Virgin Atlantic has updated its gender identity policy to allow male cabin crew and pilots to wear skirts and heels, and females to wear suits – if they so choose. Jenny Southan reports

In a revolutionary move, Virgin Atlantic has further relaxed its uniform policy for airline pilots, crew and ground team to allow them to choose which of the airline’s iconic uniforms, designed by Vivienne Westwood, best represents them – no matter their gender, gender identity, or gender expression.

Reflecting the diversity of its workforce and solidifying Virgin Atlantic’s position as the most inclusive airline in the skies, LGBTQ+ staff will be able to choose either a red or a burgundy uniform.Virgin Atlantic crewEffective from now onwards, the decision champions the individuality of Virgin Atlantic’s people by enabling them to wear the clothing that expresses how they identify or present themselves. This follows previous changes including optional make up and allowing visible tattoos for crew members and its front-line people.

Not just for people who identify as male or female, Jaime Forsstrom (pictured far left, below), a member of cabin crew at Virgin Atlantic, says: “The updated gender identity policy is so important to me. As a non-binary person, it allows me to be myself at work and have the choice in what uniform I wear.”Virgin Atlantic crewIn addition to the non-gendered uniform policy, wider updates include the mandatory inclusivity training for staff, in-destination training with tourism and hotel partners, and optional pronoun badges.

The idea is that the badges will allow wearers to clearly communicate and be addressed by their preferred pronouns (she/her, he/him, they). Not just for staff, customers will be able to ask for one at check-in or in the Virgin Atlantic Clubhouse, too.

Virgin Atlantic has also updated its ticketing systems to allow for those who hold passports with gender neutral gender markers to select “U” or “X” gender codes on their booking, as well as the gender-neutral title, “Mx”.Virgin Atlantic crewCurrently, citizens from a small number of countries including the US, India and Pakistan, are able to hold these passports and travellers must travel on the codes that match their passport.

In lieu of passports with gender-neutral gender markers being available for all, Virgin Atlantic is implementing a longer-term plan to amend communication preferences to ensure customers are addressed by their preferred pronouns across all touchpoints.

Mandatory inclusivity training will also be rolled out for its people at all levels across Virgin Atlantic and Virgin Atlantic Holidays as well as a series of inclusivity learning initiatives for tourism partners and hotels within destinations such as the Caribbean to ensure all our customers feel welcome despite barriers to LGBTQ+ equality.Virgin Atlantic crewLaunched as part of its “Be Yourself” agenda, the airline has already unveiled a series of industry-leading inclusivity initiatives for its people to ensure they can truly be themselves at work and feel comfortable in their roles. This latest addition follows a decision in 2019 to offer cabin crew the choice whether to wear make-up as well as the option to wear trousers and flat shoes.

TV personality Michelle Visage, British youth worker and LGBT rights activist Tanya Compas, model and influencer Talulah-Eve and Non-Binary performer and activist Tyreece Nye have teamed up with Virgin Atlantic to showcase the new policy in a stylised fashion shoot, with images displayed in this story.Virgin Atlantic crewVisage says: “As the mother of a non-binary child, and as an ally to the LGBTQ+ community, these efforts by Virgin Atlantic to further inclusivity for its people are extremely important and personal to me. People feel empowered when they are wearing what best represents them, and this gender identity policy allows people to embrace who they are and bring their full selves to work.”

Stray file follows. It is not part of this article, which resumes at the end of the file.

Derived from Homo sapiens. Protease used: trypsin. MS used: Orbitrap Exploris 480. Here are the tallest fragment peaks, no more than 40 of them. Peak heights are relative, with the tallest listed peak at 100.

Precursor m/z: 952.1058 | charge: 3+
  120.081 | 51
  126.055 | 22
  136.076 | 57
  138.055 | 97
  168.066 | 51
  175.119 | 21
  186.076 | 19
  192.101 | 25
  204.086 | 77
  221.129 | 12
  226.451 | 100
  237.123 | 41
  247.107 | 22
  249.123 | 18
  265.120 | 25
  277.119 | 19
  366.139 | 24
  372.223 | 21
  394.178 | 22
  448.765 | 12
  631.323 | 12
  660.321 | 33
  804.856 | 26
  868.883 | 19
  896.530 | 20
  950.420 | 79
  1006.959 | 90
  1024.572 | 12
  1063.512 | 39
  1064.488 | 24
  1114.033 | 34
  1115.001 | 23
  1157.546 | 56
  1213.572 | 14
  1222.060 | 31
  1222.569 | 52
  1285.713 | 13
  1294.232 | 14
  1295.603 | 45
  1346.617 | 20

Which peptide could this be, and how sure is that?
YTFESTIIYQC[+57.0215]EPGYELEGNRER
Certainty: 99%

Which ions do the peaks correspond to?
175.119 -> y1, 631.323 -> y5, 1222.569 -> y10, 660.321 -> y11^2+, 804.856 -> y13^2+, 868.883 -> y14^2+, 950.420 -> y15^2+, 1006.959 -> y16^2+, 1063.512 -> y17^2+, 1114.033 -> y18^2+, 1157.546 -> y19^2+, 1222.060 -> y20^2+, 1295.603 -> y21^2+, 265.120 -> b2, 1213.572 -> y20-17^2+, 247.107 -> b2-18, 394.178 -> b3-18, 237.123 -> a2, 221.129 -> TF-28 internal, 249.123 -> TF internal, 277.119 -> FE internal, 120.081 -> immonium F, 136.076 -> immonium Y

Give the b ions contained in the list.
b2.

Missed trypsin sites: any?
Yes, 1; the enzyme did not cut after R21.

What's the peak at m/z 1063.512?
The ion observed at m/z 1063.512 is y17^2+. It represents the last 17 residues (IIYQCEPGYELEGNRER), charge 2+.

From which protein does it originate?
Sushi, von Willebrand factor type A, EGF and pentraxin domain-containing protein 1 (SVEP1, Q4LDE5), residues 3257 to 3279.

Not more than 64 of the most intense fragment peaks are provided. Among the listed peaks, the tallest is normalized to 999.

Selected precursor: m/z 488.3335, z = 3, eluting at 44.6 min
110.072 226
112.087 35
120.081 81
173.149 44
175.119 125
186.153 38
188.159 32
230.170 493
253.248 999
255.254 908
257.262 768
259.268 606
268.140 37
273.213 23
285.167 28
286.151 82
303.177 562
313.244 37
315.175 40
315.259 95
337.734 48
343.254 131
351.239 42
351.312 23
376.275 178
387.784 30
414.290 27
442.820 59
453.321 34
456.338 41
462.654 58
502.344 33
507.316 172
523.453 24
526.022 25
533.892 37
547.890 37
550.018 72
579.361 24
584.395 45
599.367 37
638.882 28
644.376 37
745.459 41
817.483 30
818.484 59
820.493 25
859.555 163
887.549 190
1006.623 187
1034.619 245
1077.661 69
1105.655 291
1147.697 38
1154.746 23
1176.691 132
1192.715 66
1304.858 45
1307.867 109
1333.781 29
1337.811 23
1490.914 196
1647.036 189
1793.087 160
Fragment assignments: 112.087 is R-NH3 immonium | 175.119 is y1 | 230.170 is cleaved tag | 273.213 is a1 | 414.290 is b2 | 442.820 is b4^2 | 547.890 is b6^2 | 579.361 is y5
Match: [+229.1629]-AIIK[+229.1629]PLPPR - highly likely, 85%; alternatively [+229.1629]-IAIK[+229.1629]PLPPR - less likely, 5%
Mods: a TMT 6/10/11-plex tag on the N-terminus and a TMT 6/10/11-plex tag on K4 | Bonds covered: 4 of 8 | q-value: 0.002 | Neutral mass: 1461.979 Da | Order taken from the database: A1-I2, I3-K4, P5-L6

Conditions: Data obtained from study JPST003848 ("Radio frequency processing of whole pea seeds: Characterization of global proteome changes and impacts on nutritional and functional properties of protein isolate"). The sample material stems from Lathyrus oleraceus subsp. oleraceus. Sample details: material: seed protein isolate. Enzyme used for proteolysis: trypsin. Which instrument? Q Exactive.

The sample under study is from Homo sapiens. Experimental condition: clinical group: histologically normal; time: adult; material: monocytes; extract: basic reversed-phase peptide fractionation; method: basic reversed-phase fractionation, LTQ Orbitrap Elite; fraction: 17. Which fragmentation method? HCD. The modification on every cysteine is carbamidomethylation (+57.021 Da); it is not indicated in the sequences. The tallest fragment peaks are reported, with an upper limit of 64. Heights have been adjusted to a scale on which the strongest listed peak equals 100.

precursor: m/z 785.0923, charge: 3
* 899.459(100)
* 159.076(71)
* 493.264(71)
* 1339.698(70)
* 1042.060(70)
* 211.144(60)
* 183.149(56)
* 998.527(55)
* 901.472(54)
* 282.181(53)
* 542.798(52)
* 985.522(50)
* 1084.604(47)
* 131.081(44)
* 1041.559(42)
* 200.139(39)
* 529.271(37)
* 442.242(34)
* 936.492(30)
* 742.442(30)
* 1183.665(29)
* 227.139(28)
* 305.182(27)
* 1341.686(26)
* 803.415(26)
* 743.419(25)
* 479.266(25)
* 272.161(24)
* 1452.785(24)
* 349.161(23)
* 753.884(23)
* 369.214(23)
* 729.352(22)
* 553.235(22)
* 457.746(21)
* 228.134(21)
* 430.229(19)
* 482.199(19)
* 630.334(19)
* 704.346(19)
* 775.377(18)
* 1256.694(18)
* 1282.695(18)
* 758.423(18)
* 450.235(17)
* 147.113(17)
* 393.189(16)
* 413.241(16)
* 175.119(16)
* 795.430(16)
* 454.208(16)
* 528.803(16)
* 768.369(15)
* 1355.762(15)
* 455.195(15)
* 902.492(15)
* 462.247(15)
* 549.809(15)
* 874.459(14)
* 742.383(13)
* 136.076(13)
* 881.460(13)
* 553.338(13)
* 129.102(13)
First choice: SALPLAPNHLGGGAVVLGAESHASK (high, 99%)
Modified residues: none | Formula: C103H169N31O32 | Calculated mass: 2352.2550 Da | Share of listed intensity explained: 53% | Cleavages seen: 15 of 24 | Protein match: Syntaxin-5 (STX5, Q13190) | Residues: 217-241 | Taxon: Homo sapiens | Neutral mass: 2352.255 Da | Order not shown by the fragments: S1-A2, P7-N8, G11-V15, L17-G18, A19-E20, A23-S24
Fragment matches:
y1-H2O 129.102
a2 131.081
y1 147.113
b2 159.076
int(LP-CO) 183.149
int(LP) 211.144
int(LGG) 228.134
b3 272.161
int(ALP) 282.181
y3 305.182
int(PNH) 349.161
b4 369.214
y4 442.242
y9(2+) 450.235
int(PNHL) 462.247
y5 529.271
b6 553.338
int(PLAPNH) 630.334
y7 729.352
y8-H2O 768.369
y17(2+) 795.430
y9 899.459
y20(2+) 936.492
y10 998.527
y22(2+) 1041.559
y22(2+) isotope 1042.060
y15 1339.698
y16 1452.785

The announcement comes as research commissioned by the airline finds that enabling employees to express their true selves at work boosts happiness (65 per cent), increases mental wellbeing (49 per cent), creates a more positive workplace culture (36 per cent) and provides a better experience for customers (24 per cent).

Employees also reported feeling more accepted and comfortable when able to be their true selves at work (26%) and an increased sense of loyalty to their employer (21 per cent).

Despite these positive benefits, 25 per cent of Brits have felt pressure to hide their true selves at work, with 13% feeling uncomfortable making requests that enable them to express who they really are.

Brits have dressed differently (30 per cent) or in clothing they aren’t comfortable in (15 per cent), changed the way they style their hair or makeup (22 per cent) and covered up parts of their personality (38 per cent) all in an attempt to fit in.Virgin Atlantic crewThe airline’s initiatives also include an update of its existing trans inclusion policies, which already allows time off for medical treatments related to gender transition, personal choice of changing and shower facilities that align with the gender a person identifies as and co-creation of a personalised transitioning plan.

Juha Jarvinen, Virgin Atlantic’s chief commercial officer, says: “At Virgin Atlantic, we believe that everyone can take on the world, no matter who they are. That’s why it’s so important that we enable our people to embrace their individuality and be their true selves at work. It is for that reason that we want to allow our people to wear the uniform that best suits them and how they identify and ensure our customers are addressed by their preferred pronouns.”